7. The Common Core State Standards in Literacy will not assure students fall behind or become confused or bored because as a reader (Bob Rothman) has already pointed out, the CCSS is not a prescribed curriculum. Instead the CCSS looks to develop skills. Depending on the class, students moving around the country could very easily repeat content (ex: School #1 teaches Romeo & Juliet in grade; School #2 teachers Romeo & Juliet in grade 9). In my 21 years of teaching experience, students are bored when they are not challenged or are misplaced in a class. Good teachers differentiate instruction to address boredom and confusion; this differentiation is not at the core of the CCSS “one size fits all” strategy.

    As for comparing us to Finland, the CCSS may be placing us in a wrong direction. The CCSS are spawning a myriad of tests to measure student understanding, which in turn are spawning test preparation software (including the ed tech you mention). These tests will also be tied to teacher evaluation programs. The USA’s over reliance on single metric tests is flawed -these tests are a snapshot of performance on a given day. Finland, in contrast, has cut school hours, gives little homework, gives no standardized tests, provides 50-minute recess and free lunch. Finland’s assessment of students is based on problem solving with critical thinking skills over time. Using Finland as a model and employing the CCSS to achieve the same results is counter-intuitive.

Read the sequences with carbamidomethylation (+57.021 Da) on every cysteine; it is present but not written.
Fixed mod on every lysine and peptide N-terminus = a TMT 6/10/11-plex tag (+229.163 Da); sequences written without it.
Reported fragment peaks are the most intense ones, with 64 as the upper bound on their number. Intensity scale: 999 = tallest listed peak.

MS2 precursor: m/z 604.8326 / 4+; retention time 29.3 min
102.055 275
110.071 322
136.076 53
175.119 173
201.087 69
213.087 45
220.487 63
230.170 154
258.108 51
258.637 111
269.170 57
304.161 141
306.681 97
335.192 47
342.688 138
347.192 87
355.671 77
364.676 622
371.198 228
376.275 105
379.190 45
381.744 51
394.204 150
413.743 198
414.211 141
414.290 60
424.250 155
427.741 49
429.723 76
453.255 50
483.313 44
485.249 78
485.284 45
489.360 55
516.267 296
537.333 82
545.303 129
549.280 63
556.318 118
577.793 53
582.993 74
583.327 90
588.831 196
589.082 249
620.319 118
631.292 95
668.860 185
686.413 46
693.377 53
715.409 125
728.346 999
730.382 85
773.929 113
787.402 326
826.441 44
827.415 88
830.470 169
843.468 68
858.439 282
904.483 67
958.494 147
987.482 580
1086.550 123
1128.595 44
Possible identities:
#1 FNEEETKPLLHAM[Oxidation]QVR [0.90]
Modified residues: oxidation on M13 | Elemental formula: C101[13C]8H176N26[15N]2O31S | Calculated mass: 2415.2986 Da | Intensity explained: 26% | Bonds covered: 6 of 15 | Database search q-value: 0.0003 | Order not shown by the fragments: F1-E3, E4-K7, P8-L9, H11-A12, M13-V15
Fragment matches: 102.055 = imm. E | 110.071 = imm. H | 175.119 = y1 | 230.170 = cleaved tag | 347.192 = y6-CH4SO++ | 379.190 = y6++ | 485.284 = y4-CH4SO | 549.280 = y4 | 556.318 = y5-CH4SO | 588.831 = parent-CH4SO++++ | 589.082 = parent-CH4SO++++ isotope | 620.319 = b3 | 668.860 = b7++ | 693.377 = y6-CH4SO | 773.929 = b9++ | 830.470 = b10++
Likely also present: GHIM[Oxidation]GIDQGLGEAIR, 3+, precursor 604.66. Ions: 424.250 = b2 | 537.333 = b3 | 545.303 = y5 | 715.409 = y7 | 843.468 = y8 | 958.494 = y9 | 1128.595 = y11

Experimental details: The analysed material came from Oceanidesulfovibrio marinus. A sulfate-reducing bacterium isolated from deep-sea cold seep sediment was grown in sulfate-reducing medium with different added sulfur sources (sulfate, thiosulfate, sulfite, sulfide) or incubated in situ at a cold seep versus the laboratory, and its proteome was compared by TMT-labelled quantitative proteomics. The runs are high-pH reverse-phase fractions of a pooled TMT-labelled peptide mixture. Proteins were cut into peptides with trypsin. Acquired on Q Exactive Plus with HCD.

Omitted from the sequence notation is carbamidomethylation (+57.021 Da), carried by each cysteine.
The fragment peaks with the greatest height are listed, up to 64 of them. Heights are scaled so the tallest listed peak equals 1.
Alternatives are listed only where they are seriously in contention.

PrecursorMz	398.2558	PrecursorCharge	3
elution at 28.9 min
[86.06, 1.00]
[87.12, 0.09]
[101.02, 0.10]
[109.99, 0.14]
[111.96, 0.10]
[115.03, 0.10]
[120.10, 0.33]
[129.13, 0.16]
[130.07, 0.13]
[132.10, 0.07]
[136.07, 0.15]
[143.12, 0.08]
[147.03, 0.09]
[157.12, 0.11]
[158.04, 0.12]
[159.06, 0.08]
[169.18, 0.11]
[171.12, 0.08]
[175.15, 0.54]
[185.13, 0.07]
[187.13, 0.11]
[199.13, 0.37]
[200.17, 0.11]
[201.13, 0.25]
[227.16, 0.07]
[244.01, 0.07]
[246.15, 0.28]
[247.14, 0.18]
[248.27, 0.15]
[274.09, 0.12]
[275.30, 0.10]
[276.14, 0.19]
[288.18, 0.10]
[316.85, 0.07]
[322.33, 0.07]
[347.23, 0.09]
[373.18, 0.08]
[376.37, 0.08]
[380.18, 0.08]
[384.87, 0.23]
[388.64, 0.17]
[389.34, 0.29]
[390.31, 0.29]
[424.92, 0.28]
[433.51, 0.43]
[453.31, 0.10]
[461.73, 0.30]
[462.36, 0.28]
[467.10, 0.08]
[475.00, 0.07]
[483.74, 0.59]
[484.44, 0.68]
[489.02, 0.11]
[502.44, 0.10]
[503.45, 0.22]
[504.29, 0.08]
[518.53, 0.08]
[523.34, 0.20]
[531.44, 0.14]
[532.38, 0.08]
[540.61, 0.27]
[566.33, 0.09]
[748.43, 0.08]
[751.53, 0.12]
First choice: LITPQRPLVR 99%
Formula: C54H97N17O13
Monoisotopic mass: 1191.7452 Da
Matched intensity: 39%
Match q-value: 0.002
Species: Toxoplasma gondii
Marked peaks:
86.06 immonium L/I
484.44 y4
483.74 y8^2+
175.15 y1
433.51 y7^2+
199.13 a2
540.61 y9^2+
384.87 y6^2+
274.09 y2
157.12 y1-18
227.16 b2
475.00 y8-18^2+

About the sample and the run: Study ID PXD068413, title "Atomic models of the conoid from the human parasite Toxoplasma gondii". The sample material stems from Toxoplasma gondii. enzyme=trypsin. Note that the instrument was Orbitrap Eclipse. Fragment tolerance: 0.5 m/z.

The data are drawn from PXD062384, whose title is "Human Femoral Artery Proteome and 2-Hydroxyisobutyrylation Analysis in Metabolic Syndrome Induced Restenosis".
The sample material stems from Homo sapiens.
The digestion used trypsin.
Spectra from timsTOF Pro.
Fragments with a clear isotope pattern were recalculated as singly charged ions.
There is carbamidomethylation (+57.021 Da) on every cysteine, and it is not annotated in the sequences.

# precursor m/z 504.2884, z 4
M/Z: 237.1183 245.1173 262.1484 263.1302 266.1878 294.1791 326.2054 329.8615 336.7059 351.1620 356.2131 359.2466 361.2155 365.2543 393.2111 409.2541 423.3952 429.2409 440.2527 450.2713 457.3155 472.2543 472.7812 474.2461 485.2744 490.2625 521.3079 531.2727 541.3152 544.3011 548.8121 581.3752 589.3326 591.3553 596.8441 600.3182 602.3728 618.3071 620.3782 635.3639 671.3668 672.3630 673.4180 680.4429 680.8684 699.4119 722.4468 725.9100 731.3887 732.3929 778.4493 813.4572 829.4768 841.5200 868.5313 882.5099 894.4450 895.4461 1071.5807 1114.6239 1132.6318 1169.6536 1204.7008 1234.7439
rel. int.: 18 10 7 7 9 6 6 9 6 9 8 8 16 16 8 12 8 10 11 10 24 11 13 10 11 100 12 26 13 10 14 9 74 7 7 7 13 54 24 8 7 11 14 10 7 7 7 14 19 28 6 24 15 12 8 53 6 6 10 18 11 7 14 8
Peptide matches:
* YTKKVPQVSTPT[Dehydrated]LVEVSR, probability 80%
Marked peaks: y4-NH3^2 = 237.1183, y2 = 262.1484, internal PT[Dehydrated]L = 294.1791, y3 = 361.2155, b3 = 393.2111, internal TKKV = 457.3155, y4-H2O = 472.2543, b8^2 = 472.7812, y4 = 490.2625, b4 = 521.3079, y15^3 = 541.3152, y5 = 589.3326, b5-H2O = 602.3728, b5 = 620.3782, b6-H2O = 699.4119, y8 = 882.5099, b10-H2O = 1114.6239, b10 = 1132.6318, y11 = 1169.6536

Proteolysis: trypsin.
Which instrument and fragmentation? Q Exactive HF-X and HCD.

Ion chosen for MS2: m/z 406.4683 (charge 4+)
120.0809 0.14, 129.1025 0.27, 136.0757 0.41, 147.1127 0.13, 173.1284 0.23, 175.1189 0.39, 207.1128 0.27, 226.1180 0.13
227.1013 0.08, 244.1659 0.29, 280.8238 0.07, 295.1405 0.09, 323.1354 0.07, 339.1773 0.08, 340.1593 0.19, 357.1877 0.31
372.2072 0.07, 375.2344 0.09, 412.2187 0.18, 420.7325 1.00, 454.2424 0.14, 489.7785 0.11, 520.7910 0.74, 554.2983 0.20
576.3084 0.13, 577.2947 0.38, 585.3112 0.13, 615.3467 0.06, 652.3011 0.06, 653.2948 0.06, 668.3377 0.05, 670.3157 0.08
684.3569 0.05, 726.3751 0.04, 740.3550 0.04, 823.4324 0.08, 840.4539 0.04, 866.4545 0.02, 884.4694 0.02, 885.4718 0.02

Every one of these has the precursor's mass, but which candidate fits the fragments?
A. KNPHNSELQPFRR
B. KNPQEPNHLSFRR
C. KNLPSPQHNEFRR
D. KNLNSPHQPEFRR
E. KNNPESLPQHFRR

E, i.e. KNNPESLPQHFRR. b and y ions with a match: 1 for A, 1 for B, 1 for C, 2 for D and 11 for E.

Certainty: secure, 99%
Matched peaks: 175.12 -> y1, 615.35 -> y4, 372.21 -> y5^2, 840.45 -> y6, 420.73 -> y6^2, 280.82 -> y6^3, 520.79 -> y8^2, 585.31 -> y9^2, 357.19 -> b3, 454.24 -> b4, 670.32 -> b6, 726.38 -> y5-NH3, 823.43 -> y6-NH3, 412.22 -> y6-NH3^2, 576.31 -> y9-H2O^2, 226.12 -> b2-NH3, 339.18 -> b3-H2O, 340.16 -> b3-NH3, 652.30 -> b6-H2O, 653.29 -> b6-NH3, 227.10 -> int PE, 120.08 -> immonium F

8. Rachel Magee says:

    Love these predictions!! I have enjoyed being involved in this movement in my state (Louisiana). It’s been exciting work; the move to CCSS has opened doors for so many opportunities for students to learn and for teachers to lead the way by developing effective strategies to facilitate student learning, work with students to make progress, and increase academic achievement. CCSS have also opened up a whole new world of communication/collaboration among educators across the country to work together to help students–this has been particularly exciting to me as an educator.